Why Congressional Support for Foreign Aid Matters
Earlier this month, U.S. Republican Senator Johnny Isakson (R-GA) commended The Borgen Project, a non-profit organization geared towards fighting global poverty, for its work towards shining light on the prevalence of helping the world’s poor. The Republican Senator tweeted “Thanks to @BorgenProject for highlighting the importance of foreign aid”.
Why does this matter? Many Americans drastically overestimate the amount of funding the U.S. government provides for helping the world’s poor which leads to indifference and neglect to this subject. According to The Borgen Project, less than 1% of the federal budget goes to foreign aid which is responsible for tackling problems facing global health, education, economic growth and sustainability.
Assisting the people who suffer from extreme poverty in the global arena decreases international crime and helps businesses here at home by developing new global markets. With this in mind, there is a plethora of legislation that has been proposed to Congress to assist developing nations. Senator Isakson supported the Reach Every Mother and Child Act along with Florida’s own Republican Senator Marco Rubio to strengthen the U.S. government’s efforts to end the preventable deaths of mothers, newborns and young children in developing countries. The Economic Growth and Development Act, introduced by Senator Isakson, aims to help aid recipients transition to trade partners with the U.S.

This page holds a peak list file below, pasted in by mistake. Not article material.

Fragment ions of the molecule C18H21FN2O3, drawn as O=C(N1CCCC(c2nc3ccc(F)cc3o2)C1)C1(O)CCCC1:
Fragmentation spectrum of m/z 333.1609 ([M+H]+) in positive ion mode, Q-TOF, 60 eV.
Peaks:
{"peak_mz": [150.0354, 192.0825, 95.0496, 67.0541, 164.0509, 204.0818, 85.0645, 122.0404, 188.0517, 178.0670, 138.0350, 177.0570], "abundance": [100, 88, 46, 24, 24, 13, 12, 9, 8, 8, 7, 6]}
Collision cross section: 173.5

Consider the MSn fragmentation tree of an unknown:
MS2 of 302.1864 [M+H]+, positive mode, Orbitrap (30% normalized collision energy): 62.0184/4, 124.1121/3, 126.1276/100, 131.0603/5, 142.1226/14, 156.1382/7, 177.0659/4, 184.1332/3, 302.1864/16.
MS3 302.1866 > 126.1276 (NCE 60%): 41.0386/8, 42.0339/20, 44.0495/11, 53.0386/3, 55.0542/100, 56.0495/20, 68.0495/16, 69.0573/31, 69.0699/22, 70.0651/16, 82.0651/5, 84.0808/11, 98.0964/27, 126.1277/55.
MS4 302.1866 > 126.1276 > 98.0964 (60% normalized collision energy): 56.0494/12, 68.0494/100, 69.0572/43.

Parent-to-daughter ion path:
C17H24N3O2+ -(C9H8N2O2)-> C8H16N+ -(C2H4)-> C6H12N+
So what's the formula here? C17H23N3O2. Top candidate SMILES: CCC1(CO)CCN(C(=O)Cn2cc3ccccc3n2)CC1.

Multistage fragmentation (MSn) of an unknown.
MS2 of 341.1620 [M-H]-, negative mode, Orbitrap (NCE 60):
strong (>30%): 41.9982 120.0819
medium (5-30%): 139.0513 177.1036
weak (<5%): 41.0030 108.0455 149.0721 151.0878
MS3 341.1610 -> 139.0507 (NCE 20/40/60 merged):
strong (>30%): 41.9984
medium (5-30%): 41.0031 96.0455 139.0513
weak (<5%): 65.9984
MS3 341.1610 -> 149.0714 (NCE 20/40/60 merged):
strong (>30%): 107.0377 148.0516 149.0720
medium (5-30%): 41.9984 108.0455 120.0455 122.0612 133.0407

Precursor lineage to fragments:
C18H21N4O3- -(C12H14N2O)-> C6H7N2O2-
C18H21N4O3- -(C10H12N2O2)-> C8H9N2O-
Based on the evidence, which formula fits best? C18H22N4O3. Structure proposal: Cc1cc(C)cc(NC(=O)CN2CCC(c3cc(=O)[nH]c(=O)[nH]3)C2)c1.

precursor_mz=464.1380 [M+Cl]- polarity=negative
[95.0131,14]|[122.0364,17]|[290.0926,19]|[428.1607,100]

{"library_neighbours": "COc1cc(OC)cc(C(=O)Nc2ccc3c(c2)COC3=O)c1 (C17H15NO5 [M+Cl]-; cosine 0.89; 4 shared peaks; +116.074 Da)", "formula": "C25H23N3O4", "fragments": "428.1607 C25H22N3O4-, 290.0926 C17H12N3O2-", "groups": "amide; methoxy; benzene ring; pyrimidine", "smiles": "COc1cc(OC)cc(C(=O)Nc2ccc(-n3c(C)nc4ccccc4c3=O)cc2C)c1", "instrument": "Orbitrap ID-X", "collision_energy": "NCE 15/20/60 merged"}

As The Borgen Project does not directly reach out to members of the private sector, the legislation the organization advocates for ensures private sector involvement. The Electrify Africa Act, for example, provides a framework for companies to invest in promoting energy access for millions in sub-Saharan Africa, without costing U.S. taxpayer dollars. The Borgen Project was one of the select organizations building support for the passage of this legislation in 2016, with almost 400 meetings with Congressional offices since the bill was first introduced and over 6,300 constituent emails to Congressional leaders.
When U.S. leaders take action, the rest of the world follows. As there is a plenty of work to do in the endeavor of helping the world’s poor, obtaining U.S. Congressional support is surely a great start.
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